Trying to blend aspiration, inspiration and procreation, he birthed songs and sons, four boys in all, three surviving the process of growing, and yet a trio of others who arrived desiring a homestead, and seemingly have moved on, no worse the wear from his tutelage.

He traveled the country, interfacing with those who crossed his path and turned in his direction.

Pain and pleasure merged to form potential.

Success and failure united to construct a character.

Being neither political or bound by business constraints, G-Pop chased the whim of his heart and the vision he insisted was inspired by Spirit.

  • A man.
  • A human.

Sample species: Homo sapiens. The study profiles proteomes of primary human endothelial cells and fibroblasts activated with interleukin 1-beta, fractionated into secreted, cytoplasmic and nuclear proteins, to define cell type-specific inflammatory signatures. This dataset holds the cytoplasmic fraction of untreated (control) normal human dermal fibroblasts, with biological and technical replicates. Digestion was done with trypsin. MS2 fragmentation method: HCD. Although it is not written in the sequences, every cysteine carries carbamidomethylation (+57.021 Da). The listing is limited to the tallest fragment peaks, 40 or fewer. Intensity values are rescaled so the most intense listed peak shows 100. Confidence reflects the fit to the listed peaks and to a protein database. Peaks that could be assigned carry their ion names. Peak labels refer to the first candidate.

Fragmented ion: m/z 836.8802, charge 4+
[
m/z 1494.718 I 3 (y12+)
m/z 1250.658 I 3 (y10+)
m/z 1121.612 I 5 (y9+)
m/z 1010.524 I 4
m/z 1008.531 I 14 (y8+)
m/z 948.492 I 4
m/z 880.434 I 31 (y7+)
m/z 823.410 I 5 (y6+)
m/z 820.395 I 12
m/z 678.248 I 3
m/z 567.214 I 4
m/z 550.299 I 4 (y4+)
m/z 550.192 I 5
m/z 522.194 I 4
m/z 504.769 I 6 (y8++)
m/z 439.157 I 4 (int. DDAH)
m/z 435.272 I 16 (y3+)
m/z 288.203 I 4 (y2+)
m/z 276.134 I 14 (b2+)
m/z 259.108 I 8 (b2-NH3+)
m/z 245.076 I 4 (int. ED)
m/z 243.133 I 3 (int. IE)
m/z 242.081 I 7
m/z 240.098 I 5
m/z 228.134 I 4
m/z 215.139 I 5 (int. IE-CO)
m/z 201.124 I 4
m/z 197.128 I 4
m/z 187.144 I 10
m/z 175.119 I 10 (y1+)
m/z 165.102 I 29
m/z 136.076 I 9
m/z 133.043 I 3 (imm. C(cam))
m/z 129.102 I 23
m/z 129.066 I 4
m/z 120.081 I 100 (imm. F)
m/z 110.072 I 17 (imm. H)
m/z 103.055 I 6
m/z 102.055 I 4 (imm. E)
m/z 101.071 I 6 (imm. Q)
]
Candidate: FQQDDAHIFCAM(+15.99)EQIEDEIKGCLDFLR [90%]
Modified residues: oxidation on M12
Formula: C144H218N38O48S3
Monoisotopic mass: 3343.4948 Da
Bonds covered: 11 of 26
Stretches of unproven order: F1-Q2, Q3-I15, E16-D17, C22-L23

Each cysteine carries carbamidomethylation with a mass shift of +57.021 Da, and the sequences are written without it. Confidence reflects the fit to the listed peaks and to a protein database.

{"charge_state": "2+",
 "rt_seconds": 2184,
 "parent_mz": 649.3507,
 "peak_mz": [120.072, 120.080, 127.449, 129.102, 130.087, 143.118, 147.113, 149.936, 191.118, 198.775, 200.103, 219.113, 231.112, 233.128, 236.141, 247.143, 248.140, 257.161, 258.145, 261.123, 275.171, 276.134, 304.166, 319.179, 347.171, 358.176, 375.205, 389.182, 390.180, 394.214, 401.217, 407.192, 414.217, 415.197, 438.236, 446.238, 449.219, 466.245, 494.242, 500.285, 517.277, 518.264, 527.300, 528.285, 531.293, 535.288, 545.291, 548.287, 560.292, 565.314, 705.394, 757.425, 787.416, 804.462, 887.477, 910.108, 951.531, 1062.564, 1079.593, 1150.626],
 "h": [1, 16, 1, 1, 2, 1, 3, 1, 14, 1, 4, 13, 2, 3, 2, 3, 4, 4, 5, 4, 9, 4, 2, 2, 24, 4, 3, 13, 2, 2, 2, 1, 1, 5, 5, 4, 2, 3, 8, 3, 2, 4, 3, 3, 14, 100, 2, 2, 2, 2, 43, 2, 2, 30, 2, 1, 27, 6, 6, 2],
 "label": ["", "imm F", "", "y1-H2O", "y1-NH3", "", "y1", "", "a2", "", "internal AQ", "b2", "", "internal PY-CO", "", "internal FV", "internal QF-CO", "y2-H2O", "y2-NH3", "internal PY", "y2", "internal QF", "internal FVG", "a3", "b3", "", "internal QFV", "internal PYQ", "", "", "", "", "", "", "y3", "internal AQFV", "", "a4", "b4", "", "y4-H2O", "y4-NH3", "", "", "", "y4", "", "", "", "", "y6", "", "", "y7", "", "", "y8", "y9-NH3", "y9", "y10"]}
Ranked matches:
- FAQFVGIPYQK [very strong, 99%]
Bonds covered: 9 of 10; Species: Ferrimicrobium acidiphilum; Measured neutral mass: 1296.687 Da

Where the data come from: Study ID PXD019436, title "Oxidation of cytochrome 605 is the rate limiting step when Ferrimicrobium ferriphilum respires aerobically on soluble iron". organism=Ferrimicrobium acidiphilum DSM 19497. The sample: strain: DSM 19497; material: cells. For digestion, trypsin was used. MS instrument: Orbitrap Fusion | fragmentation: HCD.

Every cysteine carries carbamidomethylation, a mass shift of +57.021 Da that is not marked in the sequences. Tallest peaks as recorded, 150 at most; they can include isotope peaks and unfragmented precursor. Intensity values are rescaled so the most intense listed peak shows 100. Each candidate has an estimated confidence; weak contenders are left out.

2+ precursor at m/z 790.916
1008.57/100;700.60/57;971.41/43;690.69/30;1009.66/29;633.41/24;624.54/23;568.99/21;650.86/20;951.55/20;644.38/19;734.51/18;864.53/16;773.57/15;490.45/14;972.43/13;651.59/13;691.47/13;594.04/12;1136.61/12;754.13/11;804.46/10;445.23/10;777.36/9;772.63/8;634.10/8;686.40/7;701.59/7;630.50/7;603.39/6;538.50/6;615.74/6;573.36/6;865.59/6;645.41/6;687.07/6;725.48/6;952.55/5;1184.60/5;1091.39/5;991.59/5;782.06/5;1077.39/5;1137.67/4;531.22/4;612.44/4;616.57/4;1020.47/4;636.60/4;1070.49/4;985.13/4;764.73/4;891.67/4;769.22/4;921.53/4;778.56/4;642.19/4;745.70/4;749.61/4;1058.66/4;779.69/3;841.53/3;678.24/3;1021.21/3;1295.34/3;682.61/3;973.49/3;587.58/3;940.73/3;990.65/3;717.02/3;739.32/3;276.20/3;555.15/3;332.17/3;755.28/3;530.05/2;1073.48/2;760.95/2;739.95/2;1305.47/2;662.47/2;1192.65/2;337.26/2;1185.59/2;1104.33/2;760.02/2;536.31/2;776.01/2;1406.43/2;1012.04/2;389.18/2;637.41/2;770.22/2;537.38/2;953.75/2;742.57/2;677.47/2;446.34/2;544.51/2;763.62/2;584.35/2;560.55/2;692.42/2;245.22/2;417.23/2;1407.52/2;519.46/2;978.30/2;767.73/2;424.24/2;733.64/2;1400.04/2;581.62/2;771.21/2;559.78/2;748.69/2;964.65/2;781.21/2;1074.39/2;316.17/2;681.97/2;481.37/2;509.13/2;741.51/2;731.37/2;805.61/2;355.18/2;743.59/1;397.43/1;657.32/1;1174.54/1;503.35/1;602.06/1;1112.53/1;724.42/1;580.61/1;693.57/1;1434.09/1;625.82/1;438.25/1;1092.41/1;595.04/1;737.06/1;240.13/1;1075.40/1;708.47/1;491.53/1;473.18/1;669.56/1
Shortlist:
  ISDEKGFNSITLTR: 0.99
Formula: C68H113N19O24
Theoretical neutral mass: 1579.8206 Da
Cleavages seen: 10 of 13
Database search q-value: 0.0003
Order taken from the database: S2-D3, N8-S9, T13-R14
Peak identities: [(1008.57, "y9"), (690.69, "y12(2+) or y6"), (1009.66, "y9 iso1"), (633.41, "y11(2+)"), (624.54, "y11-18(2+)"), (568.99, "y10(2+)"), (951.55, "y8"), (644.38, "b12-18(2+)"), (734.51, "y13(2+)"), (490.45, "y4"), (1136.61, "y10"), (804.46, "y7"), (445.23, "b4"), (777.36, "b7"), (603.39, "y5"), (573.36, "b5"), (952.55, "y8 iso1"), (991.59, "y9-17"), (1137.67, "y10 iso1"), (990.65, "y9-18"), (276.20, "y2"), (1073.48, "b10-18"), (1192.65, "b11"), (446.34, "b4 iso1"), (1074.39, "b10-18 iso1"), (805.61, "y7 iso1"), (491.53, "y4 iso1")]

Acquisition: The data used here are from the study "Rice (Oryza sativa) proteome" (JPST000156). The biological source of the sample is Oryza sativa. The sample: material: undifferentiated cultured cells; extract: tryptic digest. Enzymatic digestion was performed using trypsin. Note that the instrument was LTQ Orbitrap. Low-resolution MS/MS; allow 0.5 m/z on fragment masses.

• A salvaged sinner.
  • A saint, requiring props.

He had a belief in a God who believed in people–belief in people who allow room for an expansive God.

G-Pop lives on.

There are those who think he should settle into his place. Yet finding a place is an address, not a way to address our generation’s quandary.

G-Pop does not seek acceptance, just a reasonable doorway.

Mary had a baby and named him…

He became an angel to some, shepherded the souls sent his way, and works on becoming a wiser man … who can follow the stars in the sky.

 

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Jesonian: Picky and Goofy … March 23, 2014

Jonathots Daily Blog  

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camel“It’s important.”

I hear it all the time.

People have gone off into their own soul, deciding for themselves what they have determined to be of value in life.